January 22, 2012
The natural rock formation known as Arch Cape is located along the Pacific coast and is 3.8 miles south of Cannon Beach, Oregon–in the extreme southwestern part of Clatsop County. For a few summers at the turn of the century ( ! ) I took my old Volkswagen camper van to various locations along the Oregon Coast, which is simply a watercolourist’s dream come true.
This painting has a story because I was so near the water that I began realising the tide was coming in. Not wanting to abandon things, I just kept at it . . . . until finally a big wave swept over my feet and dragged everything out into the surf! I was scrambling to rescue all my stuff. For that reason, this particular piece had to be done in the studio relying on my ruined attempt and the useful guidance of fellow painter E. J. Fitzgerald who helped me with composition and the treatment of the waves.
January 21, 2012
My mother taught one room school in Rosetown, Saskatchewan, in the ’30s. There was such an age difference between herself and her sister that my Aunt ended up being her student. When my mother had no choice but to keep her after school for talking back, that was the beginning of a lifelong distance between them. They got along–don’t get me wrong–but they weren’t ever the best of friends.
The notion of a one room school has always been appealing to me, personally. I would have bloomed in such a setting, and benefited from having both older and younger learning their lessons in the same room at the same time–(though probably not if the teacher had been my mother).
This painting, entitled ‘Schoolhouse Memories’ is based on a dream I had not long ago, of heading towards a building like this, in a setting like this, on a warm day at dawn, yet never reaching the front door.
It was in the Federation of Canadian Artists’ Open Show in April of 2010.
January 5, 2012
My home, Kamloops, British Columbia, goes back as far as 1811 when the first of several trading outposts were established, later to be consolidated under The Hudson’s Bay Company. The word, Kamloops, is native and means ‘the joining of two waters’ which refers to the dividing of the Thompson River into North and South.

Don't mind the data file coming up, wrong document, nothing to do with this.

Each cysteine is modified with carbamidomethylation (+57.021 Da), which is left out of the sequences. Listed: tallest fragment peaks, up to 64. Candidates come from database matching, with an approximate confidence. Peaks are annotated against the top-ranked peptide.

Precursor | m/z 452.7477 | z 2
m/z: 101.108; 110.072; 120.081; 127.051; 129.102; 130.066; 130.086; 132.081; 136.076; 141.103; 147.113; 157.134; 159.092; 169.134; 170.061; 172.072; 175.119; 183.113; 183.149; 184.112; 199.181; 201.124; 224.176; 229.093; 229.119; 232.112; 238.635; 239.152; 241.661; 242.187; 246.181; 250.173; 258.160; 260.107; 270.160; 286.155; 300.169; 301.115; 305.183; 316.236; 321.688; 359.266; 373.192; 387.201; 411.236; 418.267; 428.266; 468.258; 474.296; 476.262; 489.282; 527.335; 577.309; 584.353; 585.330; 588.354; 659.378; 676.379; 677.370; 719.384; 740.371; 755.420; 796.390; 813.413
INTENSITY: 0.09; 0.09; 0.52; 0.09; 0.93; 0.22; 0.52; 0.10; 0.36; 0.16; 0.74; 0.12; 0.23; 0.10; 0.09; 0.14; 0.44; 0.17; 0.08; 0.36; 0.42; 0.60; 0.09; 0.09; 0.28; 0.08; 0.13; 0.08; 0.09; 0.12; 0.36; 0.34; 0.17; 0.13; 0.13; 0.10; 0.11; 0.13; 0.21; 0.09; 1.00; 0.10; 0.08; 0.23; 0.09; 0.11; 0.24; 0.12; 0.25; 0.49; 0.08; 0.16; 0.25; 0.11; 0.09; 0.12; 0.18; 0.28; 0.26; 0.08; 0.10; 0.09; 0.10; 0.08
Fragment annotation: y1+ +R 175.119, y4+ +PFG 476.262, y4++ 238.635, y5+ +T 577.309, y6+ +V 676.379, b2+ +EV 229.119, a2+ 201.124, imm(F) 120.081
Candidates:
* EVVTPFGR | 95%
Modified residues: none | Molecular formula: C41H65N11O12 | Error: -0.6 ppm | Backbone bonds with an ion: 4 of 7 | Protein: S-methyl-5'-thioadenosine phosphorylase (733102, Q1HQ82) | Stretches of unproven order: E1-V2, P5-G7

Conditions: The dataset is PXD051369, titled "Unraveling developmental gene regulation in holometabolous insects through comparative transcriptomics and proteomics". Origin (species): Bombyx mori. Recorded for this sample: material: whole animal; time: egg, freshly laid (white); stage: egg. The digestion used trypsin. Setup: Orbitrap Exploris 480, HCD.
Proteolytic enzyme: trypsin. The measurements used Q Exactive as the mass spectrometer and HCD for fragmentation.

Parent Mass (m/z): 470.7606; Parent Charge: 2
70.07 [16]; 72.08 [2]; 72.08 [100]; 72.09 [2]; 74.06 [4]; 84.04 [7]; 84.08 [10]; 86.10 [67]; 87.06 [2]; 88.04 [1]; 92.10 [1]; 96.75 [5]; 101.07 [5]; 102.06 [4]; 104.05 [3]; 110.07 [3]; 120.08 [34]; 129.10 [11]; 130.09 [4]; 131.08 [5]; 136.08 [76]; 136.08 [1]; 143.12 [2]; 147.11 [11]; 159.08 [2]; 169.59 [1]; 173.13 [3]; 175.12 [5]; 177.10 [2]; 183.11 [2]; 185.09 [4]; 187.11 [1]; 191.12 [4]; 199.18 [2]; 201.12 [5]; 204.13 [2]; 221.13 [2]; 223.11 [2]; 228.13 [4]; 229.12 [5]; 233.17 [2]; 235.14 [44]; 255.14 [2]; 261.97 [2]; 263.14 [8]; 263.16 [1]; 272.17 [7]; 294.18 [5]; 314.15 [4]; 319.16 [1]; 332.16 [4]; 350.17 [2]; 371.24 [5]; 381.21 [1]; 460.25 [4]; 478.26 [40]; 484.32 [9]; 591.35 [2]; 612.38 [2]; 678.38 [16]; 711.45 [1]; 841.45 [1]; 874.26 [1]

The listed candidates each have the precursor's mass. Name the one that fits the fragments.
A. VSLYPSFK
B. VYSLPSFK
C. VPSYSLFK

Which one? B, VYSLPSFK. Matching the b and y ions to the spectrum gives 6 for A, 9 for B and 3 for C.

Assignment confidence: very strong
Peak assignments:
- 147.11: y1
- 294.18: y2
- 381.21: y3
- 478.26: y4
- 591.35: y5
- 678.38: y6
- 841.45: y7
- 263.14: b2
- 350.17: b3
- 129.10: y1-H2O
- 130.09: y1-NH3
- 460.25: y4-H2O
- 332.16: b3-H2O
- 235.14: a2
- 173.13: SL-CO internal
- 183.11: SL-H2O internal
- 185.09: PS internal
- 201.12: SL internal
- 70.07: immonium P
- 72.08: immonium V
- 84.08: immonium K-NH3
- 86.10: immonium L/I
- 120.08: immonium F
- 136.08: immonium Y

This happens below the twin iconic mountains named Peter and Paul. The mountains of this part of the Interior are not the heavily-forested, jagged-peaked ‘Alps’-type mountains, but rather some of the most ancient mountains to be found anywhere. They are worn to the point where their cores are visible, and therefore feature few trees, much wind-etched character and wind-eroded, free-standing forms known as ‘hoo doos’.
At first I regarded Peter and Paul as barren and ugly. Four years later, I’m continuously fascinated by their craggy power and rawness. Like Jerusalem and the Old City, our mountains turn golden in the setting sun and their surfaces mirror the face of the sky.
My first venture into depicting Mounts Peter and Paul was done with trepidation. These are exceedingly difficult subjects because of their rocky nakedness and unusual markings. On a dull day they simply look like the leftovers of a beach-washed sand castle, and what I needed to do was capture their spirit when worshipped by the sun and caressed by the moon.
another in moonlight . . .
Still another painting of Peter and Paul was done from their rear, featuring Fort House which is the subject of a moonlit snow scene earlier in this blog . . .
And then there is this dramatic depiction of Peter and Paul in the height of summer . . . .
The only one still available is this last one. But definitely there will be more in the works!